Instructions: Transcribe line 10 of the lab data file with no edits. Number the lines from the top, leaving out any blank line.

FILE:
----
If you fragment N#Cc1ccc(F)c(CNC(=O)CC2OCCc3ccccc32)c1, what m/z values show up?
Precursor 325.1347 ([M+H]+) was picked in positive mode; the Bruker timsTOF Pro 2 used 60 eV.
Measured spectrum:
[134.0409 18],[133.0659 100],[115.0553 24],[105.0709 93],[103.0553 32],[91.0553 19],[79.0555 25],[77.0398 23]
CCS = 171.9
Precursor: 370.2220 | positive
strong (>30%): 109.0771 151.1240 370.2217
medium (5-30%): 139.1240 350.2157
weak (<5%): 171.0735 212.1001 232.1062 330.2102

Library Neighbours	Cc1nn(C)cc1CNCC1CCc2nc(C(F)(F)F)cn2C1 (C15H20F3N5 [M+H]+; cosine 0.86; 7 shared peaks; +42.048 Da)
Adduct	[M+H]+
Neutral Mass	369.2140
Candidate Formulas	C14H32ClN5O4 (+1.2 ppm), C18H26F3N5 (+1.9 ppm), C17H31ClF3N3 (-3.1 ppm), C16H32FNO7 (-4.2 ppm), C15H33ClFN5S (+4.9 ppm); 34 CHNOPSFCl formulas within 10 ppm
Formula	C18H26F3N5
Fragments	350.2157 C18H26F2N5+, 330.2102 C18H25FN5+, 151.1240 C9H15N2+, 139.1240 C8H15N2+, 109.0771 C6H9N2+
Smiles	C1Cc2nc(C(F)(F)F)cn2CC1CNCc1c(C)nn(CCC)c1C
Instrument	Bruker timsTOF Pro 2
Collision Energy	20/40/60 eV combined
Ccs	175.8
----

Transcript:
Library Neighbours	Cc1nn(C)cc1CNCC1CCc2nc(C(F)(F)F)cn2C1 (C15H20F3N5 [M+H]+; cosine 0.86; 7 shared peaks; +42.048 Da)